Understanding some of the basic concepts related to carbon contracts is an important starting place, Lashmet said. Each contract will likely have specific definitions of terms, so it is critical for landowners and producers to carefully review the definitions in any contract before signing. Terms like additionality, carbon market, carbon practices, carbon credit, carbon emissions, carbon sequestration, permanence, stacking and verification each have a specific meaning within a contract and must be analyzed and understood. Lashmet discusses these terms and evaluating carbon contracts in detail in her Texas Agriculture Law Blog. She outlines key contract terms to consider for landowners, farmers and ranchers who are considering a contract or who have been contacted to discuss one. For more information on carbon contracts, Lashmet also converses in one of her Ag Law in the Field podcast episodes with Todd Janzen and Anson Howard, both practicing attorneys actively negotiating these agreements for their clients.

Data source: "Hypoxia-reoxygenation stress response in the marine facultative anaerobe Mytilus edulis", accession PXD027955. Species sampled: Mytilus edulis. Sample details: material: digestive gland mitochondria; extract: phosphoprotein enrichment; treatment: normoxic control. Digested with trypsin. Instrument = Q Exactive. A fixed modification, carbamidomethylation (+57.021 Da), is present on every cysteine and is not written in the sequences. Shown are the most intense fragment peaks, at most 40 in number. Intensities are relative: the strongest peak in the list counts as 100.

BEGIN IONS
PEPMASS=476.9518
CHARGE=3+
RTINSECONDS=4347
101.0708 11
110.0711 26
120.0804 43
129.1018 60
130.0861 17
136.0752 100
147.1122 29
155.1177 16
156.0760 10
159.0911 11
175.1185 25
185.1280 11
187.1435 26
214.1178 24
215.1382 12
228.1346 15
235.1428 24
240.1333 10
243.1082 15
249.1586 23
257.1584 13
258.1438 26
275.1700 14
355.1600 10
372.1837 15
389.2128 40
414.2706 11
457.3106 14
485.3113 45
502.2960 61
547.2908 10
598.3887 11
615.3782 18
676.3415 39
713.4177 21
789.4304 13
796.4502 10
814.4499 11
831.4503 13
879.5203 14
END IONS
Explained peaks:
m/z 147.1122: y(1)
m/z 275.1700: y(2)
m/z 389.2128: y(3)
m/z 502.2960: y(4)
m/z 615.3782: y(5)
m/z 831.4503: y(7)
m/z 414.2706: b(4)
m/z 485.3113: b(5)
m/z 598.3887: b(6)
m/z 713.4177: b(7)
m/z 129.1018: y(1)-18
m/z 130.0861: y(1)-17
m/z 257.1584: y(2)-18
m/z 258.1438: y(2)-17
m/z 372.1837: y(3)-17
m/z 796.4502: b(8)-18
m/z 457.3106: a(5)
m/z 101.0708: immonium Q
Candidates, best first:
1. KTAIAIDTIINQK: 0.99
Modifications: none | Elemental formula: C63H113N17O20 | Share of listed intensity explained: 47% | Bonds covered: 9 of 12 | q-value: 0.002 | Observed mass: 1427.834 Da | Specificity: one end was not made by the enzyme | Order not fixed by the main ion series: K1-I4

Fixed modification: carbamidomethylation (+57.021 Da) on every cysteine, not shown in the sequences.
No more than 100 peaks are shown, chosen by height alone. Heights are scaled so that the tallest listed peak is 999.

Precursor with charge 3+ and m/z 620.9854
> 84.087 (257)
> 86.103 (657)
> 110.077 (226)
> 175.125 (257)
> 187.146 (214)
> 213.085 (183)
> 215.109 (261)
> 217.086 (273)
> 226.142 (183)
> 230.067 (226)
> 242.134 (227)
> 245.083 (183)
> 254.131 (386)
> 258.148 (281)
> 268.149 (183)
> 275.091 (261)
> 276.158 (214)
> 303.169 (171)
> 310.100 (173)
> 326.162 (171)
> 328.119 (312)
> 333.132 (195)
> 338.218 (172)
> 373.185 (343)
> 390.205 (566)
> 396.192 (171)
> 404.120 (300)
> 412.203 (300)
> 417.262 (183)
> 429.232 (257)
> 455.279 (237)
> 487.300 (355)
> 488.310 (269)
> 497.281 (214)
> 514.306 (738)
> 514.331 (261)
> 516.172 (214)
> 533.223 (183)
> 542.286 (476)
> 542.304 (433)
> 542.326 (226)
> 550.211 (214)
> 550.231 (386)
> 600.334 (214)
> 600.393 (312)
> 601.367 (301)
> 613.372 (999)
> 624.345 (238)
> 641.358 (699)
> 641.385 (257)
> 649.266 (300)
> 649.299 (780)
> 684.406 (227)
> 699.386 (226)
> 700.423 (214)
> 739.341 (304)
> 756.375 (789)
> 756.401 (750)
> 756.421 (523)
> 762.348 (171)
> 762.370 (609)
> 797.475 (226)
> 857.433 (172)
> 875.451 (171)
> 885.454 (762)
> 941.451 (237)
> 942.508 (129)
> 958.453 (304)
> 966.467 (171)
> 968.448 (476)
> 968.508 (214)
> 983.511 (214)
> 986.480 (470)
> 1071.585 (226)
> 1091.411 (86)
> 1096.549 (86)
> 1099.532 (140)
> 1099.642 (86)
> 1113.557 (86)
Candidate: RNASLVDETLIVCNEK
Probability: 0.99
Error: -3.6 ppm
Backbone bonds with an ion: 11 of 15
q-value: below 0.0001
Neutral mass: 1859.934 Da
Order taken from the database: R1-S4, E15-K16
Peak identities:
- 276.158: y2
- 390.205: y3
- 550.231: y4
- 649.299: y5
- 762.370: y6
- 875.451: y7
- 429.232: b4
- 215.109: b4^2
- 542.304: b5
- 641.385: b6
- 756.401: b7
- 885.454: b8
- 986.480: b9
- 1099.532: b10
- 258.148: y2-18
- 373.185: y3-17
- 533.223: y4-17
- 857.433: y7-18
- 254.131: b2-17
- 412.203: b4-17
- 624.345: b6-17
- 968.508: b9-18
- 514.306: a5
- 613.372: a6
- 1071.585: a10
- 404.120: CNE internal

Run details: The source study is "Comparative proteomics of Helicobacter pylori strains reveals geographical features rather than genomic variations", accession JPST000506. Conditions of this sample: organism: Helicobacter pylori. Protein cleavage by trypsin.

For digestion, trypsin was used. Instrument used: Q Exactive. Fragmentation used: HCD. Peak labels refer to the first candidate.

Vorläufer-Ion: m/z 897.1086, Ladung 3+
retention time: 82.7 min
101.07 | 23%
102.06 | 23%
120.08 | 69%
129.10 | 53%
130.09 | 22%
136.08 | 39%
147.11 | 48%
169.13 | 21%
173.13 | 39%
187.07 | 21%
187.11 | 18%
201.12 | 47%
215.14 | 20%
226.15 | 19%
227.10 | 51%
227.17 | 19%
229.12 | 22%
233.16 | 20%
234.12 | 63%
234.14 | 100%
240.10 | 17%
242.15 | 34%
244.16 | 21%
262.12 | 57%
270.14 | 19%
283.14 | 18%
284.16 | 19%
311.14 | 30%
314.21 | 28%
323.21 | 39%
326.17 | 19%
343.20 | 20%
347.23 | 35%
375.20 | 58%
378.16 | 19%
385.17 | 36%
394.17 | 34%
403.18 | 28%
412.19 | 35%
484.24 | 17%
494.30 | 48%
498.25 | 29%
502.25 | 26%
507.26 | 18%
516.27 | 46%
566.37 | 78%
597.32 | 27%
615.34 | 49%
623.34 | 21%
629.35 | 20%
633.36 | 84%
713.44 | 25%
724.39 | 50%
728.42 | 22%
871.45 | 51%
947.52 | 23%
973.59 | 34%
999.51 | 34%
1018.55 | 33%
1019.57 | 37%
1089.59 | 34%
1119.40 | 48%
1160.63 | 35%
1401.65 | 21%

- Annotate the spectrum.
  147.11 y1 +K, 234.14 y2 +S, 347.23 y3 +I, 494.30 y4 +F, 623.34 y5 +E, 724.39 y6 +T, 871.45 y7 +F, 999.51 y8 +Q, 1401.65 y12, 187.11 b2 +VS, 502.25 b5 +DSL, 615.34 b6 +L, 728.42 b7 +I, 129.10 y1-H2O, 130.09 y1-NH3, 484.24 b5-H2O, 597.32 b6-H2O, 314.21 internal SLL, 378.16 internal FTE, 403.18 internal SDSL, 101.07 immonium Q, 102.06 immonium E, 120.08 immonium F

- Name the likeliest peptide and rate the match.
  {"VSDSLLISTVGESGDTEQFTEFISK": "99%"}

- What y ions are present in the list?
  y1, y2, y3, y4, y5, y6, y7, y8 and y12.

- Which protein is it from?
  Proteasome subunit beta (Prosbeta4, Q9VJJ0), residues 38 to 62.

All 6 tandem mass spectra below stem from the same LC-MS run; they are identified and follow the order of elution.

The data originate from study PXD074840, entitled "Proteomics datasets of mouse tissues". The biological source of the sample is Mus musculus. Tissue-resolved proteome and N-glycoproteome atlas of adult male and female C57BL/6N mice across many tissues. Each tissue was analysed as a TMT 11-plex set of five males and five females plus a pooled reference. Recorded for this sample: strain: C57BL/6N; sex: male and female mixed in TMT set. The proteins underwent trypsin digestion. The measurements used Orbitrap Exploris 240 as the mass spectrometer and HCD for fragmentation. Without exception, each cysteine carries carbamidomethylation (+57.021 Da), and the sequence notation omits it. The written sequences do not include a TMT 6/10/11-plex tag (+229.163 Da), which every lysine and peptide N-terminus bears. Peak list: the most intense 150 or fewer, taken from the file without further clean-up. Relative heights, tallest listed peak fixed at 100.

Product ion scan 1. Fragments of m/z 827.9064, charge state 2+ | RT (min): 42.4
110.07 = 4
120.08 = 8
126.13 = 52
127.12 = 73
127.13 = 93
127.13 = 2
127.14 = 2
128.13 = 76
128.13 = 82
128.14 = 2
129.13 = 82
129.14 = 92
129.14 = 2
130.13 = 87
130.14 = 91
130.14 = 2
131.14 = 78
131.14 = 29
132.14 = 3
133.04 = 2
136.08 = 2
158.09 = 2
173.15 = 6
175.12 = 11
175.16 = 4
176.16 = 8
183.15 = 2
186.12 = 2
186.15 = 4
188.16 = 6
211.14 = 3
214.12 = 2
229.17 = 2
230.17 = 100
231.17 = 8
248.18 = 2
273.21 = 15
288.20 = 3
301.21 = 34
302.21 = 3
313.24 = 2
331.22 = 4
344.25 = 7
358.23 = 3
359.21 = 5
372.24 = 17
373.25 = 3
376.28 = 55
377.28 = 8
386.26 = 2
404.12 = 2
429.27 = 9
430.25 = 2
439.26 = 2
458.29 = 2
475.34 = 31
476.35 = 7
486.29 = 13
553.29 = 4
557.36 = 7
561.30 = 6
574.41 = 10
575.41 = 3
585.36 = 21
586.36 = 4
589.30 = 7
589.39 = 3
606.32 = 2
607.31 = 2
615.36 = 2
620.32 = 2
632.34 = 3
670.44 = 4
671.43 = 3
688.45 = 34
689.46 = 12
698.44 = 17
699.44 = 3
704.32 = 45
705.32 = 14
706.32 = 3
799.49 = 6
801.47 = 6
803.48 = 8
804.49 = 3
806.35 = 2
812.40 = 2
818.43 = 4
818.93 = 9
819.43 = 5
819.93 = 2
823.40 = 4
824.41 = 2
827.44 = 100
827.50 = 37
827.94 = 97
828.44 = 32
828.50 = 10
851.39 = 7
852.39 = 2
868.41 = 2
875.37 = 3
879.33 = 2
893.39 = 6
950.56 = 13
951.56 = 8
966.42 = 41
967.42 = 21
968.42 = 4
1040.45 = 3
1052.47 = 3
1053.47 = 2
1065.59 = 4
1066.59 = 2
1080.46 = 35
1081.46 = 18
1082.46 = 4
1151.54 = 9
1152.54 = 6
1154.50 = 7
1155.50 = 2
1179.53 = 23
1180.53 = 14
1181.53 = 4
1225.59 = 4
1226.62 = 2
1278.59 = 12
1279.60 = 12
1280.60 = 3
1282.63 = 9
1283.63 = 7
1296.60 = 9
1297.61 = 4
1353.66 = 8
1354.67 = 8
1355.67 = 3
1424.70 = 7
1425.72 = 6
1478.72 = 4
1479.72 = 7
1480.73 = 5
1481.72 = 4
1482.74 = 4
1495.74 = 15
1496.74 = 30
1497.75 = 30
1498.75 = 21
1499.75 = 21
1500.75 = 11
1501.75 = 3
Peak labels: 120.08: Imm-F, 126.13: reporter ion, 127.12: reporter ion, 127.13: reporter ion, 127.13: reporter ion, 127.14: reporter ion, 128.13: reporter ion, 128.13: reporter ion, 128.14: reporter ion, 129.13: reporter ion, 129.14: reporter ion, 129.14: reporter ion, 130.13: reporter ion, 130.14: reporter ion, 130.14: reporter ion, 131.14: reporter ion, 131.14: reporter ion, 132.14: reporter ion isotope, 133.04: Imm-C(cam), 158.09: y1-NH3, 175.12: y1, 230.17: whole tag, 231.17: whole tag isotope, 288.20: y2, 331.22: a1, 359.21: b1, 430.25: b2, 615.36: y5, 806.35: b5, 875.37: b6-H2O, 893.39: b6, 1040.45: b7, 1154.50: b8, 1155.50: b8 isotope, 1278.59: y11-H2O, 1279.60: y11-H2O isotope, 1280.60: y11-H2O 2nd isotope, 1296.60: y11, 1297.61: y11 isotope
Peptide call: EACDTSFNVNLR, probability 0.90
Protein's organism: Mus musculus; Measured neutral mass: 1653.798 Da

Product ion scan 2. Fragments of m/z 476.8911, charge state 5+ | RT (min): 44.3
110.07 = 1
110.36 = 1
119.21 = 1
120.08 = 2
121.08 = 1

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Texas farmer asks Abbott for support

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PureWater GraphicBy Van Weldon
Guest correspondent

CLEVELAND — After 22 years farming produce about 50 miles north of Houston, Van Weldon found himself, with neighboring farms and families in a battle to keep ground water pristine. 

With the Sam Houston National Forest being the natural cleanser for shallow groundwater wells in the area, the question of water quality for irrigation and drinking has never been an issue. However, a group of investors is seeking permission to build a landfill facility nearby.

The landfill — Peach Creek Environmental Park — is to be located about 7 miles northwest of Cleveland. 

The Mississippi-based owners have a permit request in front of the Texas Commission on Environmental Quality, to be built on land abutting that owned by Weldon for the Wood Duck Farm.

Area residents began researching implications that come with a landfill, such as smell, water contamination, traffic congestion and road deterioration, as well as what other farms in different parts of Texas did when a landfill attempted to move into their neighborhood. 

One such issue involves the possibility of up to 300 garbage trucks each day traveling to the landfill, past some of Weldon’s strawberry fields. The Food Safety Modernization Act, however, points out that “there have been far too many foodborne illness outbreaks possibly linked to pre-harvest agricultural water in recent years, including water coming from lands nearby produce farms.”